Most people go through a process of trial and error to figure out what they want to do with their life. Not Kyle Biggar, PhD. Inspired by discovery, the answer of where life would take him was always obvious — at least to him.
“There was never any question about what my undergraduate program was going to be, and there was never any question about where I was going to complete my graduate degree,” Biggar said. “To date, I have never questioned where I went with my career — I have always just been true to my instincts.”
Originally from a small town in Prince Edward Island, Biggar completed a joint honours degree in biology and chemistry at St. Francis Xavier University in Nova Scotia. From there, he went to Carleton University in Ottawa to complete his PhD in molecular physiology and biochemistry.
When he was looking for a postdoctoral fellowship, Schulich Medicine & Dentistry stood out to him because of its well-integrated research community and its high-end facilities. He was specifically drawn to Shawn Li’s lab because of the research Li, PhD, and his team were working on.
“Shawn’s research goes from the very early stages of discovery and functional characterization to the development of potential therapeutics,” Biggar explained. “It’s pretty much research from A to Z. Even though my roots are very firmly planted in basic research and discovery, this was intriguing to me because I want to expand my research variety and capability.”
Biggar arrived at Schulich Medicine & Dentistry in a great position, having received a two-year Natural Sciences and Engineering Research Council of Canada (NSERC) Scholarship.
While Biggar is working on a multitude of projects at any given time, the research he is currently focused on in Li’s lab is directed at discovering the fundamental mechanisms behind how cells utilize post-translational protein methylation to repair and respond to DNA damage. He is currently working with breast cancer and the development of a selective inhibitor of protein methylation that will be used to sensitize these cells to chemotherapeutic agents.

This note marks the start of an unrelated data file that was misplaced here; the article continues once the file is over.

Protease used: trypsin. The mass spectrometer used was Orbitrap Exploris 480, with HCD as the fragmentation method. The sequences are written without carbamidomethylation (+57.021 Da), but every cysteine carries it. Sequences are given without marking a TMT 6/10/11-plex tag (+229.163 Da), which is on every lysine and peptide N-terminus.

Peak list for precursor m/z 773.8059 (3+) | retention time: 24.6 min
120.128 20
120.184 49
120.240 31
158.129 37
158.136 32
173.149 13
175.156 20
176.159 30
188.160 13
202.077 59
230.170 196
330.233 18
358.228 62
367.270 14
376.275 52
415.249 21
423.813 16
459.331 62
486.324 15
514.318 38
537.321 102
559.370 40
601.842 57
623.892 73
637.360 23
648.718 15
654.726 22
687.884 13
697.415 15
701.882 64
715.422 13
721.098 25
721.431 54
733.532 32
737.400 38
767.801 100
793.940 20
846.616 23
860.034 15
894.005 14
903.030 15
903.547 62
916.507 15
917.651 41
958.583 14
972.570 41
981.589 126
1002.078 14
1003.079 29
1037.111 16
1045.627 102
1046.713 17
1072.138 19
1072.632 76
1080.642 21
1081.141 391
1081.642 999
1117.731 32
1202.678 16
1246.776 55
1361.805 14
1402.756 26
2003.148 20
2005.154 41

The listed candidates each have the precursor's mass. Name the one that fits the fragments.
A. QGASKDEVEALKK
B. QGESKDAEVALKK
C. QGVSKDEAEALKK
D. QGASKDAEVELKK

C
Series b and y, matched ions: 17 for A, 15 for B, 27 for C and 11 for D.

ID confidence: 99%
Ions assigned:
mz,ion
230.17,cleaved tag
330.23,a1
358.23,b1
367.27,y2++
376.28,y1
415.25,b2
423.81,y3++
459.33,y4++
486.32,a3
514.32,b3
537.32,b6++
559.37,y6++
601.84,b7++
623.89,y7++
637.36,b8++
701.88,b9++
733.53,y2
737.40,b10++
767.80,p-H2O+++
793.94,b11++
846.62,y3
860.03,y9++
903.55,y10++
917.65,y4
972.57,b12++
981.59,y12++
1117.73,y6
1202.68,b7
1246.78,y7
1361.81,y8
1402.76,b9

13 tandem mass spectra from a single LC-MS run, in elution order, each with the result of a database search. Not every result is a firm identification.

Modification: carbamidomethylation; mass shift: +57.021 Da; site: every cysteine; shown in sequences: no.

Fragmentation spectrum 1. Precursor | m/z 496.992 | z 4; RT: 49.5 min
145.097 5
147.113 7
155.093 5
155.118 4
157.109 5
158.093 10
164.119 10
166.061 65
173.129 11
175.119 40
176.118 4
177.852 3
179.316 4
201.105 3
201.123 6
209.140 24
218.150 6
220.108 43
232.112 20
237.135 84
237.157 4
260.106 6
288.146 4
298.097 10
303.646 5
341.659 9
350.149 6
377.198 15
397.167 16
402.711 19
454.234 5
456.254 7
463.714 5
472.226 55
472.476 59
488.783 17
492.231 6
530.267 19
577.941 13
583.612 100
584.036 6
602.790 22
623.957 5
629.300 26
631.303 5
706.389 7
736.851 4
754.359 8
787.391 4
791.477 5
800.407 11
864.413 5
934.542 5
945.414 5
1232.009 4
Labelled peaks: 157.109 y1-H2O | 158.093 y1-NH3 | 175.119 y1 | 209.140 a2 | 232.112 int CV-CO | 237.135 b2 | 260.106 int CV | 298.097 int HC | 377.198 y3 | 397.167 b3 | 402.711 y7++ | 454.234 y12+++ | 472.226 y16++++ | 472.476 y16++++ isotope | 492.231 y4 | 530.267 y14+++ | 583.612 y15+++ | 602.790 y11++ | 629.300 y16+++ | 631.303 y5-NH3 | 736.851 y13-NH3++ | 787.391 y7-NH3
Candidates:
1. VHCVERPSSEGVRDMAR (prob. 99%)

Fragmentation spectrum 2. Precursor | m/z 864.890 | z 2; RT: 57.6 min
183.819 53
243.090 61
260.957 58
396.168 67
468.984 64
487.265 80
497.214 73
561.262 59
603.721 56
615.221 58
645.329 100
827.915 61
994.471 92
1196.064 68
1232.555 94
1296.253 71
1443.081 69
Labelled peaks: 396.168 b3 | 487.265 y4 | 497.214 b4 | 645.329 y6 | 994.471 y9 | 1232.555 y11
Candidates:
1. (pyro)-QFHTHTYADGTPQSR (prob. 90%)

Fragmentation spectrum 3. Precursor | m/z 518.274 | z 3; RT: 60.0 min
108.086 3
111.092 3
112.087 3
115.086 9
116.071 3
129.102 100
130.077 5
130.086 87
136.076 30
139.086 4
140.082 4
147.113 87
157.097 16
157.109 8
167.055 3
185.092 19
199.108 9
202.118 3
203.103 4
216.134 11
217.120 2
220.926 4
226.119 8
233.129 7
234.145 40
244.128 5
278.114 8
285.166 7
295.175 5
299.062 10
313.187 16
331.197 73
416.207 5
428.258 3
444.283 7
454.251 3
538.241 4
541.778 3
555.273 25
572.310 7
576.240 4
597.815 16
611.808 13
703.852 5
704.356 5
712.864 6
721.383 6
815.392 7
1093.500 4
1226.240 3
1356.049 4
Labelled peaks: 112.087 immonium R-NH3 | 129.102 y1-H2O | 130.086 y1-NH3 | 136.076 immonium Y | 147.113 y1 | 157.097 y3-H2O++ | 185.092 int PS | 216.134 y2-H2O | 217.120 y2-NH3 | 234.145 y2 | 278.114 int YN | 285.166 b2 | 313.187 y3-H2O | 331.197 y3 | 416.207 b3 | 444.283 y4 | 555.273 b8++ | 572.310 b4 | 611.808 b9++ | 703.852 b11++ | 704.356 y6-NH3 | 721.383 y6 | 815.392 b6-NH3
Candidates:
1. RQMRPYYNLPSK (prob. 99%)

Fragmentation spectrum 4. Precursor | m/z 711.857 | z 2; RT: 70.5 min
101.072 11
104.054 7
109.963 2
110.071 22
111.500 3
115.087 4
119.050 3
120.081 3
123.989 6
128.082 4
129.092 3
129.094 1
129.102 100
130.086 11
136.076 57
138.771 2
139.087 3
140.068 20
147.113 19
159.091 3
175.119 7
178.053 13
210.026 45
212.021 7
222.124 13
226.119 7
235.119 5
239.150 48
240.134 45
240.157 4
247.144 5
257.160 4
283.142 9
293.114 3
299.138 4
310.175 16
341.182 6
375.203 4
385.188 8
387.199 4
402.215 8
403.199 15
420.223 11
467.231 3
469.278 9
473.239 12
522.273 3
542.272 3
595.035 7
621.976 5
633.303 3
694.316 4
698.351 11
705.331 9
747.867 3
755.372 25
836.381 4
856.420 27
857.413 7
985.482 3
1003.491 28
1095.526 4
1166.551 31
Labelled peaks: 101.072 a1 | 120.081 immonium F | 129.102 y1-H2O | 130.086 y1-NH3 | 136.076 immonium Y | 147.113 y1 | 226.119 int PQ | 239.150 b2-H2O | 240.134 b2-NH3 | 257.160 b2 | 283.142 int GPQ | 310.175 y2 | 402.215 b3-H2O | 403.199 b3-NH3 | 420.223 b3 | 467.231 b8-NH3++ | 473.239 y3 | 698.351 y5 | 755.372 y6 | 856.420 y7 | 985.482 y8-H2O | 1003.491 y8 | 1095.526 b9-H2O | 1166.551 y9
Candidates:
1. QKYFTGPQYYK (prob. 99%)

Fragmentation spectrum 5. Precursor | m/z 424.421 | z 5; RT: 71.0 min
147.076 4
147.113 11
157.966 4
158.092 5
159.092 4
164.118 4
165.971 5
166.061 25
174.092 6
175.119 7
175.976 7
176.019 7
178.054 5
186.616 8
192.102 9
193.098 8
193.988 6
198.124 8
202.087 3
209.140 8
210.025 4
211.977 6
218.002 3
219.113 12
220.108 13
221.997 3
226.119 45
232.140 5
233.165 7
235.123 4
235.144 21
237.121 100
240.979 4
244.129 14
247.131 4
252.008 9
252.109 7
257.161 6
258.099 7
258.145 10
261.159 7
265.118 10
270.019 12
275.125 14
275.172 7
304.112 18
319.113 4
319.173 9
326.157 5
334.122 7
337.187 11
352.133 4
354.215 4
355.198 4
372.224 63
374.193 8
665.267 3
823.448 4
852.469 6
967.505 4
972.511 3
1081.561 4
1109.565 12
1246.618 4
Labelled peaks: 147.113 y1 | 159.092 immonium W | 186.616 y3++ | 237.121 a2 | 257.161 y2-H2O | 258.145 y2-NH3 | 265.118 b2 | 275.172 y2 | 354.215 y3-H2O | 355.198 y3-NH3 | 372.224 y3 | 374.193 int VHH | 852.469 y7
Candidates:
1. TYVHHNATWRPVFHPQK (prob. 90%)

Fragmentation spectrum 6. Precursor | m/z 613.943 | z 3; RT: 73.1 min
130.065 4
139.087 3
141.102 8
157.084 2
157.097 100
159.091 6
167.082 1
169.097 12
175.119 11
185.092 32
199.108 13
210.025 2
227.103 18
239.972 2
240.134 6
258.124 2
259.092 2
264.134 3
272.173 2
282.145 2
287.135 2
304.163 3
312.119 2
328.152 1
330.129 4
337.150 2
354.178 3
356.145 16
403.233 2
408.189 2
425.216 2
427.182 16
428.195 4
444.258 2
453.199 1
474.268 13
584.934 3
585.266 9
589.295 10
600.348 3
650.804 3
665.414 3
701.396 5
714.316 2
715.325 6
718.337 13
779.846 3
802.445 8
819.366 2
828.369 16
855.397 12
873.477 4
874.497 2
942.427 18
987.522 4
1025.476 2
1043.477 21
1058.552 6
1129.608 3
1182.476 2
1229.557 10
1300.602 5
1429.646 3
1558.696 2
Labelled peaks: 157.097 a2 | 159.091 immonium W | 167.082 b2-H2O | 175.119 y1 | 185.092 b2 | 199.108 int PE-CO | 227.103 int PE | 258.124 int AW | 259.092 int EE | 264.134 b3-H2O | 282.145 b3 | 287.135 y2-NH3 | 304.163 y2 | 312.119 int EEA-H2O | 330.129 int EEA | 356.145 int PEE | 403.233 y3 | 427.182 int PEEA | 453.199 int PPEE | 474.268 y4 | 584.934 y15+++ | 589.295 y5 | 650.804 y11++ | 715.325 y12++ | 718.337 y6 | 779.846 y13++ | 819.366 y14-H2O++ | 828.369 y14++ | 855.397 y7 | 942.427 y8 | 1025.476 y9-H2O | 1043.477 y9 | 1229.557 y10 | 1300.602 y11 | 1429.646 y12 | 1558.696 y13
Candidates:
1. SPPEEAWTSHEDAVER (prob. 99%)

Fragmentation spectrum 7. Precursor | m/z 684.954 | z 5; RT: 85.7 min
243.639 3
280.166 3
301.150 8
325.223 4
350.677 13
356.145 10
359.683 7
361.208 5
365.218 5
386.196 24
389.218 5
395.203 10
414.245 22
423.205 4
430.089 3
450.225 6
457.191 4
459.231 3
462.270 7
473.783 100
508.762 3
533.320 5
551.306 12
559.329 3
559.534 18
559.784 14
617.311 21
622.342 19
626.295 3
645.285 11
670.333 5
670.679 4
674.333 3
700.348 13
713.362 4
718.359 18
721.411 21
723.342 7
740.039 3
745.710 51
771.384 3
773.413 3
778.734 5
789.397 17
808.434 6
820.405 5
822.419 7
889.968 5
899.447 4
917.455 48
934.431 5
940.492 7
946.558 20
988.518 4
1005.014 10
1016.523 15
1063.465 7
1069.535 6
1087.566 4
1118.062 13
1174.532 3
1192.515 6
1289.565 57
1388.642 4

When asked what keeps him so dedicated to his work, Biggar summed his passion up in one word: discovery.
“It’s all about discovery. What really drives me is developing new techniques, finding new methods and discovering new biological answers,” he said. “That’s why I’m always working on about eight projects at the same time, because there’s always something new to discover.”
This passion has led Biggar to publish more than 25 journal articles. He has also received eight research awards and prizes, including the Governor General’s Gold Medal and University Medal for academic excellence during his PhD studies at Carleton.
However, his passion and success are not limited to the lab. When he’s not working, Biggar fills his time by experimenting with photography in his dark room and sailing competitively. Although he hasn’t been able to sail as much recently, he said he maintained an active sailing career while competing on two sailing teams while completing his PhD. He also has his black belt in Taekwondo.
Because Biggar is currently in the second year of his postdoctoral fellowship, he is beginning to think about what his future holds. He has applied for a Banting Postdoctoral Fellowship, one of Canada’s most competitive and top scholarships. The recipient of this two-year scholarship receives $70,000 of research support per year. If Biggar is successful, Western University, Schulich Medicine & Dentistry and Shawn Li’s lab will also contribute additional research funding so he can start his own project.
“Very few people receive the award," he said. "But I am keeping my fingers crossed because I would love the opportunity to continue my research at Schulich Medicine & Dentistry.”